This Week in History provides brief synopses of important historical events whose anniversaries fall this week.
25 years ago: Gdansk shipyard strike provokes Polish state repression
The 12,000 workers at the Lenin Shipyard in Gdansk went on strike May 2, 1988, in solidarity with the striking steelworkers in southern Poland. In scenes reminiscent of the beginning of the Solidarity movement in August 1980, three thousand workers exuberantly occupied the yard, hanging banners, flags and flowers. The strike followed May 1 demonstrations in Polish cities such as Krakow, Warsaw, Wroclaw, Bielsko-Biala, Davrowa and Gdansk, which called for nationwide action to back the striking steelworkers.
Days earlier, on April 30, a show of force by state security forces, ZOMA, forced the Stalowa Wola steelworkers to end their strike, but those in Krakow continued their action. The Gdansk sit-down strike defied the Jaruzelski regime’s military threats against striking steelworkers.
The strikers’ demands were in defiance of the IMF-perestroika program of the Polish regime which lifted the monopoly on foreign trade to introduce inflation, raising prices and reducing wages. This was combined with plans to abolish subsidies on food, housing and transportation, extend private property relations and revamp the wage system to force increased productivity from workers.
The workers also demanded the urelease of all political prisoners and the restoration of the Solidarity movement, which was illegalized in 1982.
In response to the strike, the Jaruzelski regime rounded up Solidarity leaders across the country, leaving at large those who had managed to go underground. On May 4-5, the state ZOMA forces brutally suppressed the Krakow strikers.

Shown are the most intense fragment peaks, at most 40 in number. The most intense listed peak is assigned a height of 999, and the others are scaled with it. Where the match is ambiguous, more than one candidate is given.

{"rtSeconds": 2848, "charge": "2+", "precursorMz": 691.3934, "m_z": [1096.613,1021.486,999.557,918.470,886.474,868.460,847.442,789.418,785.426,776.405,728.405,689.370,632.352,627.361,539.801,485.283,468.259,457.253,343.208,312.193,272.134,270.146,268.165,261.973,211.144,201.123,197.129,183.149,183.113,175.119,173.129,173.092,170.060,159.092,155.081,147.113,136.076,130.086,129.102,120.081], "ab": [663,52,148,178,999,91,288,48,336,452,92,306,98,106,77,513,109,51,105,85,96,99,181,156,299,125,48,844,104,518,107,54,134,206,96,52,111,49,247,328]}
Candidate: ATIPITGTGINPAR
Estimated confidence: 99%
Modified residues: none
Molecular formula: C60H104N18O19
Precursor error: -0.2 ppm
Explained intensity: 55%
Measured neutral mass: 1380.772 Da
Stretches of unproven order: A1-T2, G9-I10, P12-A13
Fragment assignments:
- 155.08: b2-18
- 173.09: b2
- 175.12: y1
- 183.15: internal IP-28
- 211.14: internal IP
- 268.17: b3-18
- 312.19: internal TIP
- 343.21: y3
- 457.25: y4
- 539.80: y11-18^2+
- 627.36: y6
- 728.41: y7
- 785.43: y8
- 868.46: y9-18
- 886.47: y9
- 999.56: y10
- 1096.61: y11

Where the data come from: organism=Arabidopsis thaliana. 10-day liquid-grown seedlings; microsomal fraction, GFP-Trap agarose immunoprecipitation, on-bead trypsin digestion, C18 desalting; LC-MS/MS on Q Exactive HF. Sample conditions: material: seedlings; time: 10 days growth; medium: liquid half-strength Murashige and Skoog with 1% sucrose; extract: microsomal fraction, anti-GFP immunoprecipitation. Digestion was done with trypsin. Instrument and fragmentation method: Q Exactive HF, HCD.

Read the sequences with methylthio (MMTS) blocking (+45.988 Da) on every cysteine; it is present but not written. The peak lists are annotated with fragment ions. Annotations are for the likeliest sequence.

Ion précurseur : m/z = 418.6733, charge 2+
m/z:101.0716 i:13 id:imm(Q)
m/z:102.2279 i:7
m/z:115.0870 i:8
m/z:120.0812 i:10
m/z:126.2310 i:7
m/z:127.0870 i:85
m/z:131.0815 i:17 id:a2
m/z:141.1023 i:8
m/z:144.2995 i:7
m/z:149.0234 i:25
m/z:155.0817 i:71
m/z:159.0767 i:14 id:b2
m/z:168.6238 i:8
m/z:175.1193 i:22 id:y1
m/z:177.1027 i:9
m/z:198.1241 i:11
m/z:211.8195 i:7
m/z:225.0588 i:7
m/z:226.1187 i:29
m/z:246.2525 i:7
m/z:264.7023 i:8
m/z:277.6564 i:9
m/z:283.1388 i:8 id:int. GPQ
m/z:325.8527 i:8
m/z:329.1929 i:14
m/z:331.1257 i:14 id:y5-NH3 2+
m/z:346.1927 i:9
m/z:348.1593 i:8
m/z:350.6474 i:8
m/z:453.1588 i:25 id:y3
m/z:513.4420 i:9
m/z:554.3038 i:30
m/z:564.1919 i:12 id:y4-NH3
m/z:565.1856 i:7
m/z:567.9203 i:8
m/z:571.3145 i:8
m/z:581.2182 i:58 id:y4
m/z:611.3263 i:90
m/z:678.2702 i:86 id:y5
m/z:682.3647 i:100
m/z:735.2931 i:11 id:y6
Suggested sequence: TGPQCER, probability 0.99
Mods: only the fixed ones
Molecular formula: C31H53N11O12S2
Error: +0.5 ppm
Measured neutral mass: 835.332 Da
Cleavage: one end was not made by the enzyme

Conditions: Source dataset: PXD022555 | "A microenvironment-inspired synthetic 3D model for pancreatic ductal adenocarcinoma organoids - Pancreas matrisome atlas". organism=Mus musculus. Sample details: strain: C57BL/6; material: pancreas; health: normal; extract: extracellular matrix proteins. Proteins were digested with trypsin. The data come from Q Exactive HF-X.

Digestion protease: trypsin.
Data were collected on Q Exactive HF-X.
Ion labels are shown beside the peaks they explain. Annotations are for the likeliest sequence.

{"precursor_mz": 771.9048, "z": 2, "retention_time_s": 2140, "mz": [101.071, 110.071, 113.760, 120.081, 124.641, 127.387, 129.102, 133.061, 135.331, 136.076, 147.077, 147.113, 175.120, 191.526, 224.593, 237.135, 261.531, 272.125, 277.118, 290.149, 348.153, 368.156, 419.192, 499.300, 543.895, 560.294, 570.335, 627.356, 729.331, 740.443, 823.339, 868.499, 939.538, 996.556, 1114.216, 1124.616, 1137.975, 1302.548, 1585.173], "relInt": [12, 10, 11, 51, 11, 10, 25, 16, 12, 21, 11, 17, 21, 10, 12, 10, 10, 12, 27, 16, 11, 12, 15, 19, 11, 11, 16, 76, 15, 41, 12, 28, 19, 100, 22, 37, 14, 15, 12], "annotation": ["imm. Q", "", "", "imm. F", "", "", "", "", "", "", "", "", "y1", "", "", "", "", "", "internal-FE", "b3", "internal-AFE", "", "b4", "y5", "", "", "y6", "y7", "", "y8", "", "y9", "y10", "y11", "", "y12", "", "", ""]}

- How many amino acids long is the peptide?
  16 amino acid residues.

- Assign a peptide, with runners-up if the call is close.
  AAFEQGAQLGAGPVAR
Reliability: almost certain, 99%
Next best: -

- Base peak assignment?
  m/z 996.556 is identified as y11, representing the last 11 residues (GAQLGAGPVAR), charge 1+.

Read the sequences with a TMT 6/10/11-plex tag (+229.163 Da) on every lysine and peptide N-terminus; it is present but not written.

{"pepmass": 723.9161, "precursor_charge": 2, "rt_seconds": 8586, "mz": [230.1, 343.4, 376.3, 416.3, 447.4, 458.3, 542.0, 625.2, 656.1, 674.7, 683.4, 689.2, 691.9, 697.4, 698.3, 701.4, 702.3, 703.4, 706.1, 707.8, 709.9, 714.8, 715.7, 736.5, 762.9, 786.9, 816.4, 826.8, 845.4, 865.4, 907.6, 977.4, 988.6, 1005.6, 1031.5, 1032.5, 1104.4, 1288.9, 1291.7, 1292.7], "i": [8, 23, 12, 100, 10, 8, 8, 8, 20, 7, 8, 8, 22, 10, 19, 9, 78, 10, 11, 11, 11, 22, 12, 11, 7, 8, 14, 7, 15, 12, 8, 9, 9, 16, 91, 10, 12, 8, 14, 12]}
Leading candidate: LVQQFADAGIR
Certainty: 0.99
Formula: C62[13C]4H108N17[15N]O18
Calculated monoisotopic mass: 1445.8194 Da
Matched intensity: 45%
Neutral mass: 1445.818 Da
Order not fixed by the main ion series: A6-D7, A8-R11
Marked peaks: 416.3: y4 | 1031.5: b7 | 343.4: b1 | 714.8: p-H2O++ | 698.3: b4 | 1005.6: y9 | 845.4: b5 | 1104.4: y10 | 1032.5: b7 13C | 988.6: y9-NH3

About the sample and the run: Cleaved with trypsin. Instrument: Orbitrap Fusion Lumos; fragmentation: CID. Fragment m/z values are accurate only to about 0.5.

The capitalist media in the West responded with unconcealed sympathy for the Jaruzelski regime and the perestroika program of the USSR’s Gorbachev. The Wall Street Journal offered this advice to the Polish regime:
“... it’s increasingly difficult to squeeze sacrifices from the population. We cannot imagine that Western lending institutions still writing prescriptions of austerity for the East bloc don’t realize this. But apparently they consider it ungentlemanly to tell the dictators that nothing short of a clean break with Communist ideology can save their countries.”
50 years ago: Birmingham police turn attack dogs on children
Birmingham, Alabama in 1963, were published in
widely-read magazines such as Life and inspired
global support of the US civil rights movement.
This week in 1963 the world’s attention was drawn to the barbarism of Jim Crow segregation in the American South, as television images captured the Birmingham police, under the orders of Commissioner of Public Safety, Eugene “Bull” Connor, firing high pressure water hoses and turning attack dogs on peacefully protesting high school students.
It was the second month of what came to be known as the civil rights movement’s “Birmingham campaign.” In late April 1963, thousands of high school students and school children joined in the civil disobedience campaign. Connor filled the jails with those arrested, not distinguishing between adult and child. Five hundred were arrested on May 2 alone. On May 3 three children required hospitalization after suffering bites from police dogs.
The televised images played an enormous role in shifting public opinion in America and building sympathy for the demonstrators, mainly black but including some white supporters from the North.